Buster Keaton is one of the most celebrated stars of the silent film era. I watched his short film Collegea few months back and found it to be rather unsatisfactory, but I had a suspicion it was atypical of his work in that respect. So tonight I gave Keaton another chance… in film aptly titled Seven Chances. Luckily, it won’t wind up taking that many tries to entertain me.
In Seven Chances, Keaton (who also directed the film) stars as Jimmie Shannon, junior partner in an investment firm with Billy Meekin (T. Roy Barnes). His life seems to be a classic case of good news, bad news. The good news is, his firm is well known and established. The bad news is, being swindled into a bad deal means he and Billy are about to be flat broke and jailed unless they can come up with the money to make good on their clients’ investments. (The nature of the bad deal is never explained, but it’s pretty clear they wound up taking part in a scam of some sort.) The good news is, a lawyer (played by Snitz Edwards) arrives with news that Jimmie’s estranged grandfather has passed away, and left him a fortune of seven million dollars — more than enough to make good on his company’s debts. The bad news is, it’s conditional on Jimmie being a married man by seven o’clock on his 27th birthday — and today just happens to be Jimmie’s birthday. Good news? Jimmie already has a sweetheart, Mary (Ruth Dwyer), whom he would dearly love to marry anyway. Bad news? Jimmie seriously puts his foot in it when explaining the situation to her. And so, unceremoniously dumped by Mary, Jimmie now has to find a bride, any bride, by the end of the evening or he’ll be destitute and imprisoned. Continue reading →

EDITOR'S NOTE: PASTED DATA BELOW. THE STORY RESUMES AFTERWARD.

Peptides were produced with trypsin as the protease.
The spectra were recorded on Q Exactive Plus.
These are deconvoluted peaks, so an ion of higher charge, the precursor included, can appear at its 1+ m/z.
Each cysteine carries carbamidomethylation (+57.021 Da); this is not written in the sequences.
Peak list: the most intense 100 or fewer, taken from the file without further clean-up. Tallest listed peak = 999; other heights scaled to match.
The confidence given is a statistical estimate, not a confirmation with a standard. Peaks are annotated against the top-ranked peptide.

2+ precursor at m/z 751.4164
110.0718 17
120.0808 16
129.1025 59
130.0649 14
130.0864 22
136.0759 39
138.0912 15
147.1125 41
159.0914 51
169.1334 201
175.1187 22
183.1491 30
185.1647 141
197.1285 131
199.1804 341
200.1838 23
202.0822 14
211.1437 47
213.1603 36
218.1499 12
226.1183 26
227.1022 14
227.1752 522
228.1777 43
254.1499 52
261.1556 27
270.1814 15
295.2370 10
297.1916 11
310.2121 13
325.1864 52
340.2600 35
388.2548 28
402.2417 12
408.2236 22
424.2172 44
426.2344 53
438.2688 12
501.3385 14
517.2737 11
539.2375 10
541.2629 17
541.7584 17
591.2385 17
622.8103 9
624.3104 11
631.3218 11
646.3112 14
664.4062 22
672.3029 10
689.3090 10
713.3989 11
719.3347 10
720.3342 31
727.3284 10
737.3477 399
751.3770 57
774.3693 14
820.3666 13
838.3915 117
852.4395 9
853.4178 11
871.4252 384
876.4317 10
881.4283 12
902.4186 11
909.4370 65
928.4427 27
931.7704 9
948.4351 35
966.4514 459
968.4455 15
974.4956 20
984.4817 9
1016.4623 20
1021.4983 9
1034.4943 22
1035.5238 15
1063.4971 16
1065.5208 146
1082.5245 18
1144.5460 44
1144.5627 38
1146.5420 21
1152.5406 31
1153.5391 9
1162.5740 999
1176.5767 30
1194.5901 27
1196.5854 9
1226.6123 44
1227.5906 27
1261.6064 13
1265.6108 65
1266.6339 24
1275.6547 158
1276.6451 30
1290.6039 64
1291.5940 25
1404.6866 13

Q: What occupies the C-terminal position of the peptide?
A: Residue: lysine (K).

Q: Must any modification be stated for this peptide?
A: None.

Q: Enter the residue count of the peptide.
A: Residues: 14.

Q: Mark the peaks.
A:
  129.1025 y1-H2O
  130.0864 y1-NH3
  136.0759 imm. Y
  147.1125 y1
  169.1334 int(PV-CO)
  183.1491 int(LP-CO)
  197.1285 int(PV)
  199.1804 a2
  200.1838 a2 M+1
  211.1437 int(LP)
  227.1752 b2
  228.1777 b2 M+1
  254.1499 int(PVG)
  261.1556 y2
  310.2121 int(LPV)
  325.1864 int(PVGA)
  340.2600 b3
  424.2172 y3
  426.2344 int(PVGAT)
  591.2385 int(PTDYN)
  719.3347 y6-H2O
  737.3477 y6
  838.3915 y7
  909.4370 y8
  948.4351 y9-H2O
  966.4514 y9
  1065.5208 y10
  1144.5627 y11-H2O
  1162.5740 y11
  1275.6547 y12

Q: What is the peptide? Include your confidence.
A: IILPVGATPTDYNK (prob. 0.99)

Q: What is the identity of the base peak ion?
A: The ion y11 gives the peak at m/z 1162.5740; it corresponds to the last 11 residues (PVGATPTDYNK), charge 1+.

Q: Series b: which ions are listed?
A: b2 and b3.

Having watched a handful of Charlie Chaplin silent films, I thought I’d take a look at one of the other renowned actors of the silent film era, Buster Keaton. So I queued up the 1927 film College, supposedly directed by James W. Horne (but really by Keaton himself unofficially), and settled in for what I hoped would be a funny hour of entertainment.
Unfortunately, I was left with a sense that I probably should have picked a different film for my introduction to Keaton’s work. College is a bit directionless, a bit tepid, and a bit uncomfortable. Continue reading →